Do you use Tupperware?
Probably a version of it since there are so many options available now for plastic storage containers.
When I saw this book, I immediately reached for it because it is about a women in the 1940s trying to start a career doing something new. One of my favorite eras and anything about a person with determination, against all odds, becoming successful is inspiring!
A little about the book…
The incredible story of Brownie Wise, the Southern single mother—and postwar #Girlboss—who built, and lost, a Tupperware home-party empire
Before Mary Kay, Martha Stewart, and Joy Mangano, there was Brownie Wise, the charismatic Tupperware executive who converted postwar optimism into a record-breaking sales engine powered by American housewives. In Life of the Party, Bob Kealing offers the definitive portrait of Wise, a plucky businesswoman who divorced her alcoholic husband, started her own successful business, and eventually caught the eye of Tupperware inventor, Earl Tupper, whose plastic containers were collecting dust on store shelves.
The Tupperware Party that Wise popularized, a master-class in the soft sell, drove Tupperware’s sales to soaring heights. It also gave minimally educated and economically invisible postwar women, including some African-American women, an acceptable outlet for making their own money for their families—and for being rewarded for their efforts. With the people skills of Dale Carnegie, the looks of Doris Day, and the magnetism of Eva Peron, Wise was as popular among her many devoted followers as she was among the press, and she become the first woman to appear on the cover of BusinessWeek in 1954. Then, at the height of her success, Wise’s ascent ended as quickly as it began. Earl Tupper fired her under mysterious circumstances, wrote her out of Tupperware’s success story, and left her with a pittance. He walked away with a fortune and she disappeared—until now.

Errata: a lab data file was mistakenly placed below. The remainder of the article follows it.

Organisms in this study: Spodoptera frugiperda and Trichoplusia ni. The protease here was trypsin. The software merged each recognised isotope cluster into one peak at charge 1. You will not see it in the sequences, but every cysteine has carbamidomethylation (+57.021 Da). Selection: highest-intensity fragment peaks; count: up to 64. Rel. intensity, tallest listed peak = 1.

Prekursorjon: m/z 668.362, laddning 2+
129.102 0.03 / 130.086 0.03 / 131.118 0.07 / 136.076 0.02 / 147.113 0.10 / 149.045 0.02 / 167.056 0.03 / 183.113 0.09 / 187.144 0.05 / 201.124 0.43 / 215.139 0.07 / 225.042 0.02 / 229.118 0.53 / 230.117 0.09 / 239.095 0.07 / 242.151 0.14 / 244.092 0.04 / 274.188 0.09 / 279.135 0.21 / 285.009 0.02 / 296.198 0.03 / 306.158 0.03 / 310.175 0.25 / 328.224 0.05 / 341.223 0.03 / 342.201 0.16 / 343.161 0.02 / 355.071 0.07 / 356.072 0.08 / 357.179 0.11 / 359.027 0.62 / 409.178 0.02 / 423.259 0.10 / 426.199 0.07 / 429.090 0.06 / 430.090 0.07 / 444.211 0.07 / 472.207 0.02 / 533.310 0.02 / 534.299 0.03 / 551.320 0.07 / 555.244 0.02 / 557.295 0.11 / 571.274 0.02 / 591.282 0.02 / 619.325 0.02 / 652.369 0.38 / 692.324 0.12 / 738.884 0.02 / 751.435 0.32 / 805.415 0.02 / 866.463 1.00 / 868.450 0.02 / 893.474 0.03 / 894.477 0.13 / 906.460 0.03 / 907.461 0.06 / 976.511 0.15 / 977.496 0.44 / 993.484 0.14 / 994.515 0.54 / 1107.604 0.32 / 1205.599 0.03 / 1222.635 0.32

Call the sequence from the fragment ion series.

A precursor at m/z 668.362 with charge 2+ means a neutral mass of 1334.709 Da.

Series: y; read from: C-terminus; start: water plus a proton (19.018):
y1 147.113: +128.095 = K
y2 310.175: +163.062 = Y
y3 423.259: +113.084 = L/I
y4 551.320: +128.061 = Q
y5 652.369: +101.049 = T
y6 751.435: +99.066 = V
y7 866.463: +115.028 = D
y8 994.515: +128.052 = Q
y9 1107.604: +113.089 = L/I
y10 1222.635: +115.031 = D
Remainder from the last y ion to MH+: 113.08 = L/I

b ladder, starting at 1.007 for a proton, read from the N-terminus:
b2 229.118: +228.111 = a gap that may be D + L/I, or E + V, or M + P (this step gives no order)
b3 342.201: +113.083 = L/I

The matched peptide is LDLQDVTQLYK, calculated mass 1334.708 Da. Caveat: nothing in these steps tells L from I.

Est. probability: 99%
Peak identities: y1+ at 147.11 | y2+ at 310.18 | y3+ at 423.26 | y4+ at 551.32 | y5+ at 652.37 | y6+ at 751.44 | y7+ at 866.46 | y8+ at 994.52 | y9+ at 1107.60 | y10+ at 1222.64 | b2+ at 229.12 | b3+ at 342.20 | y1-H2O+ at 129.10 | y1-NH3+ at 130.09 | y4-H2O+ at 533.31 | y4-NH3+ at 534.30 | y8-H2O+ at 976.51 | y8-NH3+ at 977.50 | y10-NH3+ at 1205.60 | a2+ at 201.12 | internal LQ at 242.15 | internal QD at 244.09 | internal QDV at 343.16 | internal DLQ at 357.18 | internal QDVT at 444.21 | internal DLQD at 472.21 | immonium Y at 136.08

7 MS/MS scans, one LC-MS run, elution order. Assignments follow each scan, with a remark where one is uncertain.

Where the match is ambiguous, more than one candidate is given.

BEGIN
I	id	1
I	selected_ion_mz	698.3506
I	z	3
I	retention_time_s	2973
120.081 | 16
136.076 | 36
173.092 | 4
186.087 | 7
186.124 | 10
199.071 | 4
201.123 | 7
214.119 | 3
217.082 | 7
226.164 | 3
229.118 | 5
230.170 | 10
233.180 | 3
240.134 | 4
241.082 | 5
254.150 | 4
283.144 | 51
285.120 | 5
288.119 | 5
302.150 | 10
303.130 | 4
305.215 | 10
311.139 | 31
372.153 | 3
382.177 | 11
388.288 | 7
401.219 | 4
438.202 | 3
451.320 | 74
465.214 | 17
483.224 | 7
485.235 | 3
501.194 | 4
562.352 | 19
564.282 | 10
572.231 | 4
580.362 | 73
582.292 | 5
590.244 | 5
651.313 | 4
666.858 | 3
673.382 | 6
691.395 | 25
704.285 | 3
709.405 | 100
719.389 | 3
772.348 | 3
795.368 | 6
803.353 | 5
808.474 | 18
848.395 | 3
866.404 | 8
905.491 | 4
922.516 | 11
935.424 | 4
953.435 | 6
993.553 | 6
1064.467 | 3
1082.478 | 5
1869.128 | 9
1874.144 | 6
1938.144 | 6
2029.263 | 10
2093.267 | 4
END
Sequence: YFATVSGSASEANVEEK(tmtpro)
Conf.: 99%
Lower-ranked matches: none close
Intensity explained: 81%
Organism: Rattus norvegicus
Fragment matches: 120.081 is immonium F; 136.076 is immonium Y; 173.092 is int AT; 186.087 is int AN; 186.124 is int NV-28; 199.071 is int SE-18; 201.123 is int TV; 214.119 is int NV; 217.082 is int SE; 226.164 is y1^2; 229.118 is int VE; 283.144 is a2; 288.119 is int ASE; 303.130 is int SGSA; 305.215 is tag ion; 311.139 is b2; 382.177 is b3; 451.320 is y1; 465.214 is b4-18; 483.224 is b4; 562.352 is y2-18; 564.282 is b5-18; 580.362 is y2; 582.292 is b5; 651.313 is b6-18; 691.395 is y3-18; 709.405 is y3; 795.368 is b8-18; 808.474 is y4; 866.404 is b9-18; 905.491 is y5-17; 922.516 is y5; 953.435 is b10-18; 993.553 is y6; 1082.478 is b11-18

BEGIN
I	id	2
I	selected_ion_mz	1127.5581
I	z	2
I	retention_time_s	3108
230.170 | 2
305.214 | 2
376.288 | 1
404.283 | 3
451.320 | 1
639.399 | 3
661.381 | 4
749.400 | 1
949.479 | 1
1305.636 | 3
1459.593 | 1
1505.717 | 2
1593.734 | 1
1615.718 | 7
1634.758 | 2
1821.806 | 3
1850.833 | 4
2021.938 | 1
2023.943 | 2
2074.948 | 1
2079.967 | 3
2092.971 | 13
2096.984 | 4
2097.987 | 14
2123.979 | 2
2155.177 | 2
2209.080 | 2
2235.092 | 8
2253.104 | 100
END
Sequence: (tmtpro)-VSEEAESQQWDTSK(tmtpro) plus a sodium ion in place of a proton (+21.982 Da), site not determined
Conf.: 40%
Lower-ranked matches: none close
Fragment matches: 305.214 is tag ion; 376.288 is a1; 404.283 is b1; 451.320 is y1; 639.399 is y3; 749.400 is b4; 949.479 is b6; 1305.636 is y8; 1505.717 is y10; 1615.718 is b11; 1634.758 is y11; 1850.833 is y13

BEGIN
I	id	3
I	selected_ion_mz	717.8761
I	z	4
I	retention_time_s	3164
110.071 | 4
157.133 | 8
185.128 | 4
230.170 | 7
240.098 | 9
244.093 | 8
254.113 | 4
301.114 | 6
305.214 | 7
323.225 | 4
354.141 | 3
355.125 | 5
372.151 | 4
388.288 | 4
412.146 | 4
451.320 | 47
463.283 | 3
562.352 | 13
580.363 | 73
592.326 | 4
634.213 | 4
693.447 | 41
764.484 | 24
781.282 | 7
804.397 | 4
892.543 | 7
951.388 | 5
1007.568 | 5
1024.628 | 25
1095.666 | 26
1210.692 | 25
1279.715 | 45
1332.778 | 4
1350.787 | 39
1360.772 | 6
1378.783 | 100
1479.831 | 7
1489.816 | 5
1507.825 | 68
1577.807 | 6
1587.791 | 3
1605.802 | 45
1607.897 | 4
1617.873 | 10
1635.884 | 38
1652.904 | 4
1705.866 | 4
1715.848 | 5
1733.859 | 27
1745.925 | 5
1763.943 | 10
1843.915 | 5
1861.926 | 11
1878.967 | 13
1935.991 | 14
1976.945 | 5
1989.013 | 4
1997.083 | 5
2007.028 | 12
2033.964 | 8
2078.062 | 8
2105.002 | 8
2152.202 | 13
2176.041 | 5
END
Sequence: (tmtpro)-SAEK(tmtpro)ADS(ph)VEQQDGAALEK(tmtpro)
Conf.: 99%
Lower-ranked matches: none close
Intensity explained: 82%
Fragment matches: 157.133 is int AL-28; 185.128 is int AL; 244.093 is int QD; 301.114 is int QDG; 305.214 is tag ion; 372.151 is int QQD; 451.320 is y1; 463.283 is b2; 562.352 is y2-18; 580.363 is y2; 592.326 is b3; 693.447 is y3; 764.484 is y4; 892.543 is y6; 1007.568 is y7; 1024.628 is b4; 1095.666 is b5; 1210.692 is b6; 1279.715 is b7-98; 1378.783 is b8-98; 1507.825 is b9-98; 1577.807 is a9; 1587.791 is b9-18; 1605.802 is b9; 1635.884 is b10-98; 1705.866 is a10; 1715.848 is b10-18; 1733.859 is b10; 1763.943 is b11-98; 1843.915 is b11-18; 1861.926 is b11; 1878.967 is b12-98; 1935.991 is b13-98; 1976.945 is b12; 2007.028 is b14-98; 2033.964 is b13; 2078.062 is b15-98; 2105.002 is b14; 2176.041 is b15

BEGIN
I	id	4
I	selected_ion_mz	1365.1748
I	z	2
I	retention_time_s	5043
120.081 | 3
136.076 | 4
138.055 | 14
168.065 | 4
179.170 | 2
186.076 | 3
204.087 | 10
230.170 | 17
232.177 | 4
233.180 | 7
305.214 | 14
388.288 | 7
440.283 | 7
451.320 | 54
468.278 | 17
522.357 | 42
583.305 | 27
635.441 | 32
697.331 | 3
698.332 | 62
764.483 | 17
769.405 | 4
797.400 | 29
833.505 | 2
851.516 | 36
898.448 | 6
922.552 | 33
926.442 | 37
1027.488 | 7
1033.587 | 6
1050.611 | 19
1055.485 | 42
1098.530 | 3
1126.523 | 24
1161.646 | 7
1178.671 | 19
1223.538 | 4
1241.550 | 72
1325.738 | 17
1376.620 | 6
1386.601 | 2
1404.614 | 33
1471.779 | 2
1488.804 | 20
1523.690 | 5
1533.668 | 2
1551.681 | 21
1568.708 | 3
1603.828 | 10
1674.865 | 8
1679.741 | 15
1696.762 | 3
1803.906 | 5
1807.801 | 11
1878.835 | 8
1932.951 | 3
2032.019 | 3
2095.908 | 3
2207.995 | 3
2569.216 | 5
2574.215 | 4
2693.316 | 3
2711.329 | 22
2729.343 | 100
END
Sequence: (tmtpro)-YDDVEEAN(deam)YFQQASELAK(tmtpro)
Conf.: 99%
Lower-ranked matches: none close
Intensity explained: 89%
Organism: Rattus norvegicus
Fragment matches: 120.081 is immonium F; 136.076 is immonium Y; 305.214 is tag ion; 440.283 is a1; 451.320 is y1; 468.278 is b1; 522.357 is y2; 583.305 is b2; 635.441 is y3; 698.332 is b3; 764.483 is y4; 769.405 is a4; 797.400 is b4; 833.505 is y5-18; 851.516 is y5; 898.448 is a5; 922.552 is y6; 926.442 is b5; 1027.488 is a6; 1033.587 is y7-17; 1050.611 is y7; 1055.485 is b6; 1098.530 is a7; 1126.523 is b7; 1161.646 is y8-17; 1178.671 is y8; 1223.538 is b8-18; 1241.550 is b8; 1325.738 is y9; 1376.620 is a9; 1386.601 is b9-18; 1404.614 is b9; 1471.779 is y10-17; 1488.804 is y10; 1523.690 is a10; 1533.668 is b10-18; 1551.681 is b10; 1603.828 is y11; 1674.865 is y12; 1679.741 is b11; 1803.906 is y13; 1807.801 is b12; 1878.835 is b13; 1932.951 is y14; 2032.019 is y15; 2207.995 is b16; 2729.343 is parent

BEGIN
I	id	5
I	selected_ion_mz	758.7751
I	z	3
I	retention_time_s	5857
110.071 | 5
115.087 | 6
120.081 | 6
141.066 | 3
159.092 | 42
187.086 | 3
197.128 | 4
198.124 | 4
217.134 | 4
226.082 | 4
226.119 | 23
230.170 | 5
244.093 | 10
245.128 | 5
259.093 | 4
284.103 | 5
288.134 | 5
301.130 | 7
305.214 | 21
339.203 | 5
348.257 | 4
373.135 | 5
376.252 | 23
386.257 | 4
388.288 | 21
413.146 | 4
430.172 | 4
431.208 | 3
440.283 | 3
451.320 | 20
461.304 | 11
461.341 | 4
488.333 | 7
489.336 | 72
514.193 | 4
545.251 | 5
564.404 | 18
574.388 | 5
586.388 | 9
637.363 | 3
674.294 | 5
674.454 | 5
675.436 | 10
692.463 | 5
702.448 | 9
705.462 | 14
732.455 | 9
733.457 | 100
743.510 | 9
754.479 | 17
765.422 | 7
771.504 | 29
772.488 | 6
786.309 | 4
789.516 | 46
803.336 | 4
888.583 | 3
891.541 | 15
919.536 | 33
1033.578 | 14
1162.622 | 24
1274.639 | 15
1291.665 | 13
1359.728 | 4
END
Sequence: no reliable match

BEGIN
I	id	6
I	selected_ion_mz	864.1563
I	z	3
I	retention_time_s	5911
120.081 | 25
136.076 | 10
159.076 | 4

The main character, Brownie Wise, was very inspiring. She was single mother who no longer had a job when World War II ended. She started selling things door to door. In fact, she wanted to not only sell things, but be the best she could be. She took classes, studied, and practiced the best methods to be a successful salesman.
I loved her gumption and determination! She annoyed some people, but didn’t care. She knew what she was doing and kept on.
Something I found even more interesting, was watching their huge empire crumble beneath them. They kept wanting more and more, eventually losing the things they gained.
I thought this book was a really neat story of a lady you probably don’t know about. It was very thorough with background stories to each character. Some parts were a little dry, but it was a true story.
Definitely worth reading if you enjoy non-fiction and enjoy that era! I love learning new things about people who shaped our country, and Tupperware definitely made a huge impact to our society.
Rating: 3.5 out of 5
What are you reading right now? I am getting ready to start my winter reading list (here is last years), so I would love to hear your current loves!
“I received this book from Blogging for Books for this review.”